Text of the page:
Overcoming our intolerance of the intolerant

Today’s contributor explores the idea of disarming the temptation to respond in kind to those who hate us by coming to value the nature of all as God’s creation, through new views of God’s goodness and love.

Christian Science Perspective audio edition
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For the past decade and a half since I returned to England after a spell abroad, I’ve felt there was less prejudice than when I left, including in regard to the anti-Semitism I’d faced as a Jewish teenager.

These days, however, signs that progress is still needed are coming to the fore. Just this week, seven British Members of Parliament resigned from the main opposition party, citing anti-Semitism in party ranks as a major reason. Meanwhile, rallies have taken place around France in protest against the rise in anti-Semitic attacks there, while The New York Times reported that of 55 hate crimes in New York City so far this year, nearly two-thirds have targeted Jews.

Prejudice in all forms is a terrible trait, with no justification, and it needs to be overcome. But from experience, I’ve found how tempting it can be to nurse intolerance of the intolerant. To resist this temptation isn’t to say we should let hateful acts go unaddressed or stop holding people accountable for their behavior. It’s about avoiding the trap of becoming a hater ourselves.

I had to learn this over time. But to do so took a change in perspective from a mainly material sense of myself and others to a more spiritual understanding of one and all, through understanding the example of Jesus and learning about Christian Science. The latter helped me see what Jesus had done in a new light. I came to understand how he shows us the healing Christ, the true idea of what it means to love as God loves, which we can all learn to emulate, step by step.

For instance, Christ Jesus evidenced such mental freedom in the face of hostility. He articulated and epitomized the idea of loving our enemies and even turning the other cheek to those who strike us, and loving those who hate us and not just those who love us. The basis for his ability to do this was his crystal-clear understanding that God is Love, and that the true nature of all is a spiritual nature we each inherently have that concretely expresses that divine Love.

In striving to understand what that demanded of me in practice, I realized my intolerance for those I feared, though humanly logical, was self-defeating. Heaping hatred on top of my fear was just taking more of my thought away from perceiving and feeling God’s love. Even if just for our own sake, I saw, we need to turn that other cheek.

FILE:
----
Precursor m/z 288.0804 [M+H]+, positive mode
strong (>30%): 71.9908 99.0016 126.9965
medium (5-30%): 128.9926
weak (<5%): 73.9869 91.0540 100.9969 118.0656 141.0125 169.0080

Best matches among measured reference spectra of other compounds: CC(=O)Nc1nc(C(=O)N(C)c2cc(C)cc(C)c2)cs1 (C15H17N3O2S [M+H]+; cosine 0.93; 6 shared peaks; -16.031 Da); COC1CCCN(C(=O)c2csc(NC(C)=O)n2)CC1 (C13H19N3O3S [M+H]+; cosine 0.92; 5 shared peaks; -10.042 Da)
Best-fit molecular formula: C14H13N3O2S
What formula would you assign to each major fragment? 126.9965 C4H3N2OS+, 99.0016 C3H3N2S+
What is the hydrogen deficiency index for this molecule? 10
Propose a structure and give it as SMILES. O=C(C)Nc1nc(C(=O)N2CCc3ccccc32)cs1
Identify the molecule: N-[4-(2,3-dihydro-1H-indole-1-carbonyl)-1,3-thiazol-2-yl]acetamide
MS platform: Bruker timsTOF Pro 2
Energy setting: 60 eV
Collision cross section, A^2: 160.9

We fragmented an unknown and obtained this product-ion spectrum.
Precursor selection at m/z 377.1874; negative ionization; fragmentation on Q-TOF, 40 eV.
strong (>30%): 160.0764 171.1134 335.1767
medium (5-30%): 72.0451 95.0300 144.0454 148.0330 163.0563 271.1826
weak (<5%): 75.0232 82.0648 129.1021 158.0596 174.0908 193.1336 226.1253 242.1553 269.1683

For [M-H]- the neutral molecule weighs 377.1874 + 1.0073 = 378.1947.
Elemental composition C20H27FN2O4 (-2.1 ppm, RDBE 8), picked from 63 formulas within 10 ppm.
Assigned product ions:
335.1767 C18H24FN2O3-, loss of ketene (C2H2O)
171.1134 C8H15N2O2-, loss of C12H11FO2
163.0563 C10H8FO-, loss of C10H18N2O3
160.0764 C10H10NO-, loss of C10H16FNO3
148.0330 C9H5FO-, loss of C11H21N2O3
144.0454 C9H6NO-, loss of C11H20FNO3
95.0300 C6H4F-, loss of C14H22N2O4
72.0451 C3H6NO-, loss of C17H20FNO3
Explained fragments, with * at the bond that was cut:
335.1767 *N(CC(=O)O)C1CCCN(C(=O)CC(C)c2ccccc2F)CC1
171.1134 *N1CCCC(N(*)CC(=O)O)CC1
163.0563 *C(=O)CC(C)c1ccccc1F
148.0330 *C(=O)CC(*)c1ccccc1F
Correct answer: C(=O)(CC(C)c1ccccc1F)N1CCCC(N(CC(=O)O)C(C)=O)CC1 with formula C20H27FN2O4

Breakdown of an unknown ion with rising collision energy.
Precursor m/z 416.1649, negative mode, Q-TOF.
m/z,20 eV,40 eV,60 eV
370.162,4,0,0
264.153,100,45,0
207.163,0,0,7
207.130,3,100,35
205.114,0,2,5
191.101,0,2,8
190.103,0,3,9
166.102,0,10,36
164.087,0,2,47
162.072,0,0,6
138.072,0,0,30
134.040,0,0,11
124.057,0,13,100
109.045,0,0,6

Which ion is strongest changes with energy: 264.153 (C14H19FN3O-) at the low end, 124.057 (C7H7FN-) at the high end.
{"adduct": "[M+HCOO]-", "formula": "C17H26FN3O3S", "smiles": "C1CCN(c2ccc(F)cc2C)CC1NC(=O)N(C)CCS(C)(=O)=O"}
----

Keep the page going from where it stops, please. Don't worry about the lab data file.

But doing so does more than just bring us an inner sense of freedom from negativity. It also frees us to see the debilitating nature of hatred’s influence over those succumbing to its silent allure, and to wholeheartedly desire their freedom, too – to see that hatred isn’t so much anyone’s personal opinion as it is an impersonal, mental imposition on people that derives from a limited, mistaken view of life and mind as material. To love spiritually is to see that the opposite and truly substantial mentality that is the divine Mind, God, alone has authority over all of us. It is to trust that a humble acceptance of that truth can reach beyond the borders of our thought to touch the heart of somebody, somewhere, who’s ready to be liberated from what Martin Luther King Jr. described as the burden of hating.

Even politically, it could be argued that intolerance of the intolerant adds fuel to the fire. But more profoundly, if we want to bring the healing power of God’s love to bear on overcoming prejudice, we need to yield the human logic of reactions to higher views of everyone that can lead us to inspired practical steps.

As Mary Baker Eddy, who discovered Christian Science, once put it, echoing Jesus’ example: “I would enjoy taking by the hand all who love me not, and saying to them, ‘I love you, and would not knowingly harm you.’ Because I thus feel, I say to others: Hate no one; for hatred is a plague-spot that spreads its virus and kills at last” (“Miscellaneous Writings 1883-1896,” pp. 11-12).

Can we stand firmly against intolerance while at the same time doing the hard work of making the commitment to “hate no one”? Can we sincerely utter these same words of love when we think of those who speak or act out of hostility based on whatever harmful identifier they associate with us? The task of continuing to make gains in dismantling prejudices such as anti-Semitism might depend on more and more of us unleashing the healing influence of being able to answer, “Yes.”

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